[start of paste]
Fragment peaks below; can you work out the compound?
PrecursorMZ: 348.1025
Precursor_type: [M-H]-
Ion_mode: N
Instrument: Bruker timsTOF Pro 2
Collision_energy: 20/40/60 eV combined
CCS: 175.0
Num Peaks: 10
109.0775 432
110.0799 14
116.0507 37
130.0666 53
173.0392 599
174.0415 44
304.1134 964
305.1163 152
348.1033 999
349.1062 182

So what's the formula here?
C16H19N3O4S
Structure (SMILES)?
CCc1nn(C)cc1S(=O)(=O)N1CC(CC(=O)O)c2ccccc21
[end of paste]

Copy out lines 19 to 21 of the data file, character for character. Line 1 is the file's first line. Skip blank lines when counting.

So what's the formula here?
C16H19N3O4S
Structure (SMILES)?